As predicted in last week’s post, the true magnitude of the current Ebola epidemic – as it related to potential spreading in America – turned out to be somewhere between pants-shitting exponential growth feared by some, and the tidy, clean finish where all risk, panic, and fear would be put to rest along with Thomas Eric Duncan that was smugly expected by others.
Granted, all scientific evidence and history points to the latter group being much closer to the proper level of concern. This is a relatively difficult disease to contract, and with proper precautions taken by a responsible and thorough medical staff and the Center for Disease Control (CDC), the odds of anyone contracting Ebola stateside were almost nil.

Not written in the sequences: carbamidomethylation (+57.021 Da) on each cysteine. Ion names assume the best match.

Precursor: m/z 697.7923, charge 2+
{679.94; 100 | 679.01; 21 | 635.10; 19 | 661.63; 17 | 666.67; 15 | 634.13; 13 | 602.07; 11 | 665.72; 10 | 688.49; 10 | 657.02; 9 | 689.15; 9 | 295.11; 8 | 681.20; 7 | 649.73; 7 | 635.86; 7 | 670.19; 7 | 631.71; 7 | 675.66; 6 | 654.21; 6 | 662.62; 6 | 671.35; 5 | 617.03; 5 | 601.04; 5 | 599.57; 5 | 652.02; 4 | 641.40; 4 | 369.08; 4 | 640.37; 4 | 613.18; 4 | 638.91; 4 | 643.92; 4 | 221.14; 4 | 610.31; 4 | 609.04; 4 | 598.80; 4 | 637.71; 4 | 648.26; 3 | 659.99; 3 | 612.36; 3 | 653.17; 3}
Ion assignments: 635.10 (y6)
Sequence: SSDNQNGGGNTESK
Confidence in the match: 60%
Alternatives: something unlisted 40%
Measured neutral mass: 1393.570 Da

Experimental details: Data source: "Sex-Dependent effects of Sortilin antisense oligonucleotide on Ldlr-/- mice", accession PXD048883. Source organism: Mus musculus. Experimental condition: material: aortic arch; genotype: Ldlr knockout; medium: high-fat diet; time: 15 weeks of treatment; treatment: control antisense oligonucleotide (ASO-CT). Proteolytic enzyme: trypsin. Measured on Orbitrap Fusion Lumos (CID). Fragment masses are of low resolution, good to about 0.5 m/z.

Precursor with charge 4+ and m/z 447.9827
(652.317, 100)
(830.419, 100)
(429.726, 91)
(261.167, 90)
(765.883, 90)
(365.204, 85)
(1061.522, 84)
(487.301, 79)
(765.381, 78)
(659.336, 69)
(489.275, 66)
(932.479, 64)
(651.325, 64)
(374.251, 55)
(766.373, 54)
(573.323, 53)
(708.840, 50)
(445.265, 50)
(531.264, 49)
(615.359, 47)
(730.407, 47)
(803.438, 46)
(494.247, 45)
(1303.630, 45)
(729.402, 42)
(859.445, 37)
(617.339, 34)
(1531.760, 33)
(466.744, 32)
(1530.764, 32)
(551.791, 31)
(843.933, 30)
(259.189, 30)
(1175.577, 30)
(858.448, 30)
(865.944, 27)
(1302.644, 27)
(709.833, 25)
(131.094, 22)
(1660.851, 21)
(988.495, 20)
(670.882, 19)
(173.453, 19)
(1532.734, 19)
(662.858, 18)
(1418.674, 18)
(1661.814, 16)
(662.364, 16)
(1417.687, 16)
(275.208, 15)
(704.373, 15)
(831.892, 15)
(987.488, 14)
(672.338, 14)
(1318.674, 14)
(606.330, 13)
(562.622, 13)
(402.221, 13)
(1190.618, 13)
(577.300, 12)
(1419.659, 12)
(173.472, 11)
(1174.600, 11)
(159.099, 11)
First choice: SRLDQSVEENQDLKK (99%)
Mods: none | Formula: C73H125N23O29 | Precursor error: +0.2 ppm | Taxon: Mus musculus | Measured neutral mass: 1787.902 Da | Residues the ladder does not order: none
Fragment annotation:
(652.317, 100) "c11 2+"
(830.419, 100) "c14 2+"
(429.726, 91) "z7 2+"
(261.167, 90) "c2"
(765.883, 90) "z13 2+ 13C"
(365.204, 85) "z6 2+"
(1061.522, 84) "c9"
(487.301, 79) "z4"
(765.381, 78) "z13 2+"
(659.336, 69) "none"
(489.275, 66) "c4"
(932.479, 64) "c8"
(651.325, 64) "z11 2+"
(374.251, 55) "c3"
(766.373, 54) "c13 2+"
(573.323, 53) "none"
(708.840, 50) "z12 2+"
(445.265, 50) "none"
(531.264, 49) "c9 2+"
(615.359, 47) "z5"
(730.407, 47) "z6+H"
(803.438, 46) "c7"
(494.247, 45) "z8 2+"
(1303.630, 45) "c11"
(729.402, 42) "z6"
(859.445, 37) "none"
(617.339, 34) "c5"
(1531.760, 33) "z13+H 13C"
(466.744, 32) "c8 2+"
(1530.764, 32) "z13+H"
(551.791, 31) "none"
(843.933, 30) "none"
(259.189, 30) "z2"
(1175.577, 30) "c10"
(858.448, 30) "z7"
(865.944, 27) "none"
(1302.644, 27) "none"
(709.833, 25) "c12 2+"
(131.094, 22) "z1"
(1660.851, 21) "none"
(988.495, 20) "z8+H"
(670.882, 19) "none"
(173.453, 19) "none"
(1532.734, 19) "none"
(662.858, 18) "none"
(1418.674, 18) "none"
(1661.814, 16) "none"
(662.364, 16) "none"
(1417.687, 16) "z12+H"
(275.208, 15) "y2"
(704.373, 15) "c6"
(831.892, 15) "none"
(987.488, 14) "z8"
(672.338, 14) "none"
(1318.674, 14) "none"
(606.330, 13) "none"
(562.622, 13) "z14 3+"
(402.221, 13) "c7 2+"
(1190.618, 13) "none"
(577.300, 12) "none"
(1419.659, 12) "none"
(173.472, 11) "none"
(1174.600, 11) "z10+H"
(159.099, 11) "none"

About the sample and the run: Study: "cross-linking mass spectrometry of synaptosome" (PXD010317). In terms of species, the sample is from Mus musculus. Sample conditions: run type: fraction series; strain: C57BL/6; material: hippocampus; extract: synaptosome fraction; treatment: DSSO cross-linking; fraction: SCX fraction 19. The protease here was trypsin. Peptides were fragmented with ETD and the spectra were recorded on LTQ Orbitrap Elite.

Almost. What unfolded in the last eight days has shown that the dismissive types were perhaps somewhat naïve in their own way. Two health care workers have tested positive for Ebola; while it is entirely possible that there won’t be a third, the potential seems higher now than it did a week ago. Those that placed unwavering faith in “the experts” to handle the situation properly have been forced to circle back and admit their confidence (which in some bordered on dismissive arrogance) was not entirely substantiated.